Various trees are claimed to be "the" apple tree which Newton describes. The King's School, Grantham, claims that the tree was purchased by the school, uprooted and transported to the headmaster's garden some years later, the staff of the [now] National Trust-owned Woolsthorpe Manor dispute this, and claim that a tree present in their gardens is the one described by Newton. A descendant of the original tree can be seen growing outside the main gate of Trinity College, Cambridge, below the room Newton lived in when he studied there. The National Fruit Collection at Brogdale can supply grafts from their tree (ref 1948-729), which appears identical to Flower of Kent, a coarse-fleshed cooking variety.

In 1983, an educational television program named after this theory premiered on PBS.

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Rebecca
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« Reply #2 on: August 22, 2007, 01:28:52 pm »

Writings by Newton

   Method of Fluxions (1671)
   Of Natures Obvious Laws & Processes in Vegetation (167175) unpublished work on alchemy[30]
   De Motu Corporum in Gyrum (1684)
   Philosophiae Naturalis Principia Mathematica (1687)
   Opticks (1704)
   Reports as Master of the Mint (170125)
   Arithmetica Universalis (1707)
   Short Chronicle, The System of the World, Optical Lectures, The Chronology of Ancient Kingdoms, Amended and De mundi systemate were published posthumously in 1728.
   An Historical Account of Two Notable Corruptions of Scripture (1754)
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Rebecca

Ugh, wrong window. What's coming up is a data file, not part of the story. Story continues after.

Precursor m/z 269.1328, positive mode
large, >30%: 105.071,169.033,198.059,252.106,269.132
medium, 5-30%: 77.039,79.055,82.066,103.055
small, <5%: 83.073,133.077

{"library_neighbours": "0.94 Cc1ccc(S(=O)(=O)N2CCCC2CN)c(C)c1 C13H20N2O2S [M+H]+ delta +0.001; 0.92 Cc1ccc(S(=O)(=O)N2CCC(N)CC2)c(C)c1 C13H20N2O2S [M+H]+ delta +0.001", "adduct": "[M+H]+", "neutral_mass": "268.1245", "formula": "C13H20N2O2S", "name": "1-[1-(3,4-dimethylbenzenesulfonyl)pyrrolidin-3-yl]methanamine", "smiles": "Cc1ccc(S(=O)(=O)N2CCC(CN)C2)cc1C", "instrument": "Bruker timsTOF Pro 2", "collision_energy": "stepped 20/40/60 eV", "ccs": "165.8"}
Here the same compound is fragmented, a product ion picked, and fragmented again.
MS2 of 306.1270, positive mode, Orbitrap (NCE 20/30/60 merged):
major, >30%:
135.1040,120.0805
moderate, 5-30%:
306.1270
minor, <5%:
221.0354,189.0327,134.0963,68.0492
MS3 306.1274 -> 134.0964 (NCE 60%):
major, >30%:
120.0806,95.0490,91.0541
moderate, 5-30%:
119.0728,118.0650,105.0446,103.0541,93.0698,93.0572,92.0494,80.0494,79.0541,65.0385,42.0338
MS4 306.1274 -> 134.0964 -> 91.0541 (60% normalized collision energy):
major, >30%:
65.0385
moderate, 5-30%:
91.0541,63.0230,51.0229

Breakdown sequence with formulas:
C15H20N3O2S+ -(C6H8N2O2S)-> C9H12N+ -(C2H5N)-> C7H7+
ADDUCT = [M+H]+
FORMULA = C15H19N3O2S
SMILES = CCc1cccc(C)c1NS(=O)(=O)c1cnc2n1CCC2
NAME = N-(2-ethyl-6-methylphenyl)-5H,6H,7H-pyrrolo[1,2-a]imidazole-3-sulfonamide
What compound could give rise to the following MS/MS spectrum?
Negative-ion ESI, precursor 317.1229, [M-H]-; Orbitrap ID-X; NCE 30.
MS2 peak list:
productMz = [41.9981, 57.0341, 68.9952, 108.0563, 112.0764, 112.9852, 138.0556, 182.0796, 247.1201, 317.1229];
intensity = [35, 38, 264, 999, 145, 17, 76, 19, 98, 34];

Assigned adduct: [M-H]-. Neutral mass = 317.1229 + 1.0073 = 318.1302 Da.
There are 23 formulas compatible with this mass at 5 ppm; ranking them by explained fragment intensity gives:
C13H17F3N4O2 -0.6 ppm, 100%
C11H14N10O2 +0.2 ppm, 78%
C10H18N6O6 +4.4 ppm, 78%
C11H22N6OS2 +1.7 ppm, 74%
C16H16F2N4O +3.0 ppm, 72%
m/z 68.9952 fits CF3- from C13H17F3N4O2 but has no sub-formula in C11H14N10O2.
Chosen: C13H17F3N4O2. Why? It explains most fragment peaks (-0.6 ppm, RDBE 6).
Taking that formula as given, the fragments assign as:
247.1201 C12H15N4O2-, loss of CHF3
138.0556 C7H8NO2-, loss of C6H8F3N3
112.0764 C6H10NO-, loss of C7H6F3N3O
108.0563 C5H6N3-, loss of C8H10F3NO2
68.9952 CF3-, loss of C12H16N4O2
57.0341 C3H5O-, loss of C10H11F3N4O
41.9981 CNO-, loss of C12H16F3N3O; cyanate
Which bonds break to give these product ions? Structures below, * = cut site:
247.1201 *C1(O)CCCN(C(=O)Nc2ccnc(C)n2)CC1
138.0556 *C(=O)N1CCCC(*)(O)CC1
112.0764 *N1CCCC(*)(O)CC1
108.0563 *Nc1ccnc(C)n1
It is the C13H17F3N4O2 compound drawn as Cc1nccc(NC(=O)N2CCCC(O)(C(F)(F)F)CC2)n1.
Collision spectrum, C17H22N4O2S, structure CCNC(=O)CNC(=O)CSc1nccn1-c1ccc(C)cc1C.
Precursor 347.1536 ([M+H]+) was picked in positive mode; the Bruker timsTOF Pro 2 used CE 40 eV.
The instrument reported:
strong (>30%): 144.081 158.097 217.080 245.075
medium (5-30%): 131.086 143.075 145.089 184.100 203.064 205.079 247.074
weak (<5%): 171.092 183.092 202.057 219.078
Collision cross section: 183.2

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« Reply #3 on: August 22, 2007, 01:29:49 pm »

Fame

French mathematician Joseph-Louis Lagrange often said that Newton was the greatest genius who ever lived, and once added that he was also "the most fortunate, for we cannot find more than once a system of the world to establish." English poet Alexander Pope was moved by Newton's accomplishments to write the famous epitaph:

Nature and nature's laws lay hid in night;

God said "Let Newton be" and all was light.
 

Newton himself was rather more modest of his own achievements, famously writing in a letter to Robert Hooke in February 1676

"If I have seen further it is by standing on ye shoulders of giants"

Historians generally think the above quote was an attack on Hooke (who was short and hunchbacked). The two were in a dispute over optical discoveries at the time. So this was an insult rather than (or in addition to) a statement of modesty. The latter interpretation also fits with many of his other disputes over his discoveries - such as the question of who discovered calculus as discussed above. and then in a memoir later

"I do not know what I may appear to the world, but to myself I seem to have been only like a boy playing on the sea-shore, and diverting myself in now and then finding a smoother pebble or a prettier shell than ordinary, whilst the great ocean of truth lay all undiscovered before me."